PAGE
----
The street is a museum street and a successful example of Esbjerg's City Center project that began in 1993.
The first two houses on the street are No. 9 and 11, both built in 1889. They were back then two family houses with an apartment in the living room and one on the first floor, and of course for families with children.
The later houses were also small and inconspicuous artisan houses and only No. 13 is different, slightly larger and architect-designed, built in 1909. In it lived a family with 12 children.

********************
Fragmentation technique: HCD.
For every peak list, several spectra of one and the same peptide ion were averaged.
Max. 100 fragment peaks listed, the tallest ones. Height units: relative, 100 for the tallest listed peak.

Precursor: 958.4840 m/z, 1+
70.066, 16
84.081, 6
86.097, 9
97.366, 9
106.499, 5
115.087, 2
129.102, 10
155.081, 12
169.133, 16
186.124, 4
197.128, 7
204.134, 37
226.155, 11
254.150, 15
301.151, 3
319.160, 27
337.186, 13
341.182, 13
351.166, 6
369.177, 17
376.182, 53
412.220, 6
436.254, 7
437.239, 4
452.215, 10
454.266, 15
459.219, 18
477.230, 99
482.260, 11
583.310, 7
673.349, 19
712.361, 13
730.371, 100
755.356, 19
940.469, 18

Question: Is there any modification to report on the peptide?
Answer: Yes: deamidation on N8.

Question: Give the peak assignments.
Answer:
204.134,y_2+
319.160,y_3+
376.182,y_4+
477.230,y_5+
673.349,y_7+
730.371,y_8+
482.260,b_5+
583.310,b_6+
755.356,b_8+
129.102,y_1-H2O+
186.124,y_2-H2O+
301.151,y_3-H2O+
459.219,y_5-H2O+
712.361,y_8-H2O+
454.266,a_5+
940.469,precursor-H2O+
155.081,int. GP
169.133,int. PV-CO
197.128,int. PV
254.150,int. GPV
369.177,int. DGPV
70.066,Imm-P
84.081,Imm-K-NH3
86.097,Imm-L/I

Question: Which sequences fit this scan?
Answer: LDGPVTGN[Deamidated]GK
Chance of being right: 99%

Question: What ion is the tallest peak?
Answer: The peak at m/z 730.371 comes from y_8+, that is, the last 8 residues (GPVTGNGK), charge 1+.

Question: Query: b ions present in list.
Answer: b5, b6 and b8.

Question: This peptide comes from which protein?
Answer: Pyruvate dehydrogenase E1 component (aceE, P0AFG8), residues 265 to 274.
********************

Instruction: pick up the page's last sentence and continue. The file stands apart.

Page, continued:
The proximity to the power plant was to be heard and felt. In a memoir, it is stated that when the turbines were running, it made the tiled stove dance and the porcelain fell off the shelves.
Today, the houses on the street appear renovated and well-kept, and the street lighting and paving have been restored to their original style.